Are You Ready for Your Hunt? - Inside MDT

Posted by Rob Orgel, Emergency Response Tactical on 2023 Oct 12th

Are You Ready for Your Hunt? - Inside MDT

Are you ready for hunting season? Let's create a checklist to ensure we're prepared for our upcoming hunts. First, we must ensure we've gathered proper data on a rifle. This means not trusting the ballistic calculator but actually experiencing your weapon's performance and understanding its level of consistency. This will include engagements out to prescribed distances where you are comfortable taking a shot.

Now, let's make sure we have the proper training. It's a good idea to invest in yourself and the success of your hunt by working with a trainer experienced in Long-Range shooting. They can help you get comfortable in awkward positions and make success more likely in situations you encounter on your hunt or during training sessions. We shouldn't assume that the bench we shoot from at the range will resemble shooting from a tripod or kneeling off a stump during the hunt. It's important to become trained in the nuances that lead to success when shooting from improvised positions, preferably a tripod at long distances.

More:Analysis: Long Range Hunting

MDT Ready To Hunt Gear

Don't let nature ruin your shot. The wind is unpredictable and constantly changing. Understanding how your bullet behaves in various wind conditions is crucial, especially since you will likely encounter challenging winds. Your local range may have a windsock indicating wind direction and speed at various locations. However, learning to read the wind based on rising heat, tree, or grass movement is a good idea, as you'll likely not have windsocks on your hunt. Use natural cues to understand how wind affects your bullet at different distances. You can also use a Kestrel to make reading the wind easy, plus it will double as a ballistic calculator.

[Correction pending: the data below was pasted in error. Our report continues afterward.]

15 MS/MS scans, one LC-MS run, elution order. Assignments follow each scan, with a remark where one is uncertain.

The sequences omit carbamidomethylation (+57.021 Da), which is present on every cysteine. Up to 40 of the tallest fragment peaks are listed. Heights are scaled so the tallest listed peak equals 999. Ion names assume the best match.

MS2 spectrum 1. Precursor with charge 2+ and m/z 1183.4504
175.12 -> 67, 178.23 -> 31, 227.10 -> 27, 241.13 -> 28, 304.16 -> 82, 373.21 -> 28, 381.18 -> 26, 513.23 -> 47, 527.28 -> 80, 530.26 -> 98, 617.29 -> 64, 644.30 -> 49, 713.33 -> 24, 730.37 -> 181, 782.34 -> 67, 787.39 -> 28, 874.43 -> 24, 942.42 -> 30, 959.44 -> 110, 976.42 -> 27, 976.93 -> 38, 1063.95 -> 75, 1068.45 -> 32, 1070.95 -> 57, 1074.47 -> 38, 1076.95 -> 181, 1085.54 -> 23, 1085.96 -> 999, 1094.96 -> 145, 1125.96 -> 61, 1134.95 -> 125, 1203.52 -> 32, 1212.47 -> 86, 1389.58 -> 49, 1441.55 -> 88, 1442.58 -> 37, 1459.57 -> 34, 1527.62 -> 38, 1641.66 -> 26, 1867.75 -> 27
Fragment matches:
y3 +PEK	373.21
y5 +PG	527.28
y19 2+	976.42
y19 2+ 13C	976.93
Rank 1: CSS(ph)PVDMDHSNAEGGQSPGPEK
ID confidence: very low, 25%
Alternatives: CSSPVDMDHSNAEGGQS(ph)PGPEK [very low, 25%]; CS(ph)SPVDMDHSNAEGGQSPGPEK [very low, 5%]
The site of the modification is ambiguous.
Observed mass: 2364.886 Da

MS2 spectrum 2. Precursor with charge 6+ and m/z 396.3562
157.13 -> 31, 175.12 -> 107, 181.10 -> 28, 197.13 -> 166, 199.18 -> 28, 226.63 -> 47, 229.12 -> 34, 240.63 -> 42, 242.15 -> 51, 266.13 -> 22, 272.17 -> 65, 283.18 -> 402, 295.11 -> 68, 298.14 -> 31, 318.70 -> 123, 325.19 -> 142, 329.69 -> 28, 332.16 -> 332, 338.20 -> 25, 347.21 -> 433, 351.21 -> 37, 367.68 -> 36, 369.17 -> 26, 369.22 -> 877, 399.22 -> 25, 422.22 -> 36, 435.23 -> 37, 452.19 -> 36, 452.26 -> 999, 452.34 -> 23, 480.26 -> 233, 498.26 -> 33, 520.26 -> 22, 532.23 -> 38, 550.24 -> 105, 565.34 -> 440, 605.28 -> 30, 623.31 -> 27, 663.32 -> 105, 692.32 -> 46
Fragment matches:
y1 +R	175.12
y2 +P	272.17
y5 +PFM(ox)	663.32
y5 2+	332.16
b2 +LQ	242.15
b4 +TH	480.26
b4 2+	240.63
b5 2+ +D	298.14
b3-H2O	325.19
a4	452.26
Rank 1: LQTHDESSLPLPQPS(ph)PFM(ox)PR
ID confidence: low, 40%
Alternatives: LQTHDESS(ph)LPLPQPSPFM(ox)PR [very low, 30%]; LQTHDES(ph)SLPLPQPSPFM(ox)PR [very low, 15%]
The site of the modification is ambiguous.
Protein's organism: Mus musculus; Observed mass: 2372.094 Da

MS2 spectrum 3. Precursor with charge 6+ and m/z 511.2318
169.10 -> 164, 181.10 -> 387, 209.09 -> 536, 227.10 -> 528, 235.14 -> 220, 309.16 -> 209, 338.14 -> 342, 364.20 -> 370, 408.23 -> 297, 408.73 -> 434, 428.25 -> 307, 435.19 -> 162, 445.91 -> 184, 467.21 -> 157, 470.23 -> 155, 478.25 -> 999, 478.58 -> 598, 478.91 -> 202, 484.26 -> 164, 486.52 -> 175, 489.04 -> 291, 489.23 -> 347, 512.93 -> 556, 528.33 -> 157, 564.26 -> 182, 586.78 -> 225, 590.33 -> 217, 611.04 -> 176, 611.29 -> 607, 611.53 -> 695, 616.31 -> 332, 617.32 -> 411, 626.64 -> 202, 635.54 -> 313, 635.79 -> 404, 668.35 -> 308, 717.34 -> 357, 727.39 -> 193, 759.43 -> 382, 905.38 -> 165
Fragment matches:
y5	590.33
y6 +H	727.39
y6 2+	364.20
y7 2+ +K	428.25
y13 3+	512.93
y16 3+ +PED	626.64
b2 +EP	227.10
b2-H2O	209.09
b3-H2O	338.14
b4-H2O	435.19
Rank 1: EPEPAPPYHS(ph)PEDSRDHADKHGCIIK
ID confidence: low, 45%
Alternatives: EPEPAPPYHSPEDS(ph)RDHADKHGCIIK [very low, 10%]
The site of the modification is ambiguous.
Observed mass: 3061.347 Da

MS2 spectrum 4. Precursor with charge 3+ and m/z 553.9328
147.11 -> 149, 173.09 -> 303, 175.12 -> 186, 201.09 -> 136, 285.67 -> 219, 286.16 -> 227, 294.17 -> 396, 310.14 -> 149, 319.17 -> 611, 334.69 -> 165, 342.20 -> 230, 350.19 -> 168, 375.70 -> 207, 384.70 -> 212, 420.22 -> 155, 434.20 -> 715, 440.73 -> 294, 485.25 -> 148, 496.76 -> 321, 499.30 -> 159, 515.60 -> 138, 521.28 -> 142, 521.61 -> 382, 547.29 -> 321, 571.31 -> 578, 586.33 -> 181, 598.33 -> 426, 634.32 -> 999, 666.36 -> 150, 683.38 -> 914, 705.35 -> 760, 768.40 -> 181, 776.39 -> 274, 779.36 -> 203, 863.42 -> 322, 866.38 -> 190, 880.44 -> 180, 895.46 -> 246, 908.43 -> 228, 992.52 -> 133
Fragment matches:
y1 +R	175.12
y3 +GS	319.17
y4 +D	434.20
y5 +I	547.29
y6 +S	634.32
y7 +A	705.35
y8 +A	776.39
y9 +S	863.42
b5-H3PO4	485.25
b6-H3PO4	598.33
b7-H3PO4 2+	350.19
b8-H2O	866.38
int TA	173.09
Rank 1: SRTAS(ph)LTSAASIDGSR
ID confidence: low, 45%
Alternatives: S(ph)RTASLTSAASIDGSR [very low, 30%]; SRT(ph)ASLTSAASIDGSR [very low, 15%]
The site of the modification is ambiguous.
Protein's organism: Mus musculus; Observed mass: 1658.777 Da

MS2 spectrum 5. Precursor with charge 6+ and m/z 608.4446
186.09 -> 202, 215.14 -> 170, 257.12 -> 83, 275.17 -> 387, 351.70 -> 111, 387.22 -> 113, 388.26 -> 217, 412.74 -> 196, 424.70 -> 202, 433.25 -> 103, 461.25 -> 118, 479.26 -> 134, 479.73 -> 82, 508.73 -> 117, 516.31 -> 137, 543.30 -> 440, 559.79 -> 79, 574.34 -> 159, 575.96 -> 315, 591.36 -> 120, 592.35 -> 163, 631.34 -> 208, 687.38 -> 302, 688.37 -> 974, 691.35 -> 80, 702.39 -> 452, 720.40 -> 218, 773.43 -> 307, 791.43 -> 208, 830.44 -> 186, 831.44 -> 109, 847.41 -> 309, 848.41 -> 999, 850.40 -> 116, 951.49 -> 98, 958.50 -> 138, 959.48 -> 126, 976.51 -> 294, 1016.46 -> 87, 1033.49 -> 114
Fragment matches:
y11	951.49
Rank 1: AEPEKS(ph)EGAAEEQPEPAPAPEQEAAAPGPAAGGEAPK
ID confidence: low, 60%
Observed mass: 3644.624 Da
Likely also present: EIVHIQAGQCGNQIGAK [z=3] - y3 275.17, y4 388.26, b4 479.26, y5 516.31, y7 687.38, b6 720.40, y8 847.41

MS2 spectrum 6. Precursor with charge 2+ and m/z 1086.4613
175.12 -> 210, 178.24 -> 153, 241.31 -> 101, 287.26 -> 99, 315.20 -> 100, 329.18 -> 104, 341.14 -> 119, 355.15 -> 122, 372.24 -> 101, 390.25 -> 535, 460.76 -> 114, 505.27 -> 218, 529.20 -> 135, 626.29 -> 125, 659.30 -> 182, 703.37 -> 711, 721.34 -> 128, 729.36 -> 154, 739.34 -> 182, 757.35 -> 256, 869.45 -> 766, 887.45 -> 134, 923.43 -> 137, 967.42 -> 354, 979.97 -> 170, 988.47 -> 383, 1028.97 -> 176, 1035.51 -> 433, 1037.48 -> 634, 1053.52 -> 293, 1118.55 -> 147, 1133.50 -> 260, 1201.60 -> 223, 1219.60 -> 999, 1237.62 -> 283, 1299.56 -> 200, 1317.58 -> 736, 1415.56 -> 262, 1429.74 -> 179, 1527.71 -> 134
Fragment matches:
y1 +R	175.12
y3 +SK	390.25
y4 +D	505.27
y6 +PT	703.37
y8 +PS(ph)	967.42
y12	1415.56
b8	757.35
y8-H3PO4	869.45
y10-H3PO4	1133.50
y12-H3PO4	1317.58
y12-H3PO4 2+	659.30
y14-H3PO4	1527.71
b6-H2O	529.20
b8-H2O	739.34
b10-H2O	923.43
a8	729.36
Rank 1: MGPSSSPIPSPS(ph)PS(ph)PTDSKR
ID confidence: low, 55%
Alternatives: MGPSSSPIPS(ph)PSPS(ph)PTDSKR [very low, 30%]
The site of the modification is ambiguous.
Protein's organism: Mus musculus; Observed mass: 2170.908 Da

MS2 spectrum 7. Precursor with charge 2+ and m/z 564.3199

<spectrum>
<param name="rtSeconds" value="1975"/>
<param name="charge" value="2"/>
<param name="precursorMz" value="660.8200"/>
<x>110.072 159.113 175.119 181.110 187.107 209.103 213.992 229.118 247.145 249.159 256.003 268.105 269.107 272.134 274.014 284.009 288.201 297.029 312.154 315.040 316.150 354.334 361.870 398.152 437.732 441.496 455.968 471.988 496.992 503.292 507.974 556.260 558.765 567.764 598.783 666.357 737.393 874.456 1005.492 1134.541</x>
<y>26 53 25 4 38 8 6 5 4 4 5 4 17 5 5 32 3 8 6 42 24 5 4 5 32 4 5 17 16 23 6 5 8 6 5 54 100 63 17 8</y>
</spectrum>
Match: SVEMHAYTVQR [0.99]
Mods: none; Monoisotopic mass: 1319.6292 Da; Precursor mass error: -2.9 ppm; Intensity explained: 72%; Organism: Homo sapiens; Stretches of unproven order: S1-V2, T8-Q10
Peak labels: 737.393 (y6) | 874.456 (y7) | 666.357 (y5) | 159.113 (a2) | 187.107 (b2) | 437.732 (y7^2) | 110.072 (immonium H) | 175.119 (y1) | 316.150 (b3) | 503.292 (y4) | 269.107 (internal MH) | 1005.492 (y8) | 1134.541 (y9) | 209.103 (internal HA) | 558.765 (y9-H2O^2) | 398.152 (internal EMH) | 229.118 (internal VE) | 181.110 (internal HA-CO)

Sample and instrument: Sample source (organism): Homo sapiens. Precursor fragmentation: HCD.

More:Hunting In Bad Weather

Getting yourself packed is essential. A proper backpack can make a big difference, especially when carrying heavy equipment like a rifle, water, ammunition, and other essentials. To be successful on your hunt, you might need to hike more than you initially expected. Choose a backpack that suits the type of animal you intend to harvest. Consider a tripod, depending on your hunting type, which can significantly extend your effective range. Sometimes, you won't have the opportunity for a prone position shot, and a kneeling or standing shot might be necessary, making tripod skills invaluable.

Finally, prepare yourself physically. Once you have the skills with your rifle and an appropriate backpack, training your body for the upcoming challenges is a good idea. Start with a running regimen to build cardio fitness, as it can be achieved quickly. Once you reach a certain distance and cardio level, move on to a weighted backpack, adding dumbbells, body armor, or water to simulate the weight you'll carry during the hunt. Seek inclines similar to those you'll encounter during your hunt. Additionally, practice hiking on uneven terrain to strengthen your stabilizer muscles, as paths are rare during hunts. Strong stabilizer muscles reduce the risk of rolling an ankle or falling on a hillside.

More:Fitness For Backcountry Hunting

Sources: I have hunted with many guides and gleaned much information through conversation. One of the things I enjoy most about guided hunts, aside from the obvious, is the sharing of expertise. Learning about the statistics of missed shots and where shots are likely to go is enlightening. I often ask guides my favorite question: What would you want your hunter to know before the hunt? This article is based on my own experiences and is designed to help you prepare for your hunt, whether it's self-guided or guided. Good luck and stay safe.



Rob Orgel enlisted in the USMC in 2004 as an Infantry Rifleman (0311), serving with 3rd Bn 1st Marines in Iraq, including roles as a point man in OIF-3 & team leader in OIF-6. Later, he joined the 1st Marine Regiment, achieved the rank of Sergeant in 2010, & continued service in Afghanistan. Upon returning, he became a Combat Instructor at the School Of Infantry West. Transitioning to private military contracting with Securing Our Country (SOC), he instructed at the American Embassy in Iraq. In 2018, Rob became Chief Instructor at GPS Defense Sniper School, revamping their program. Now, as owner & lead instructor at Emergency Response Tactical, he focuses on training novice to advanced shooters on the range over 300 days a year. 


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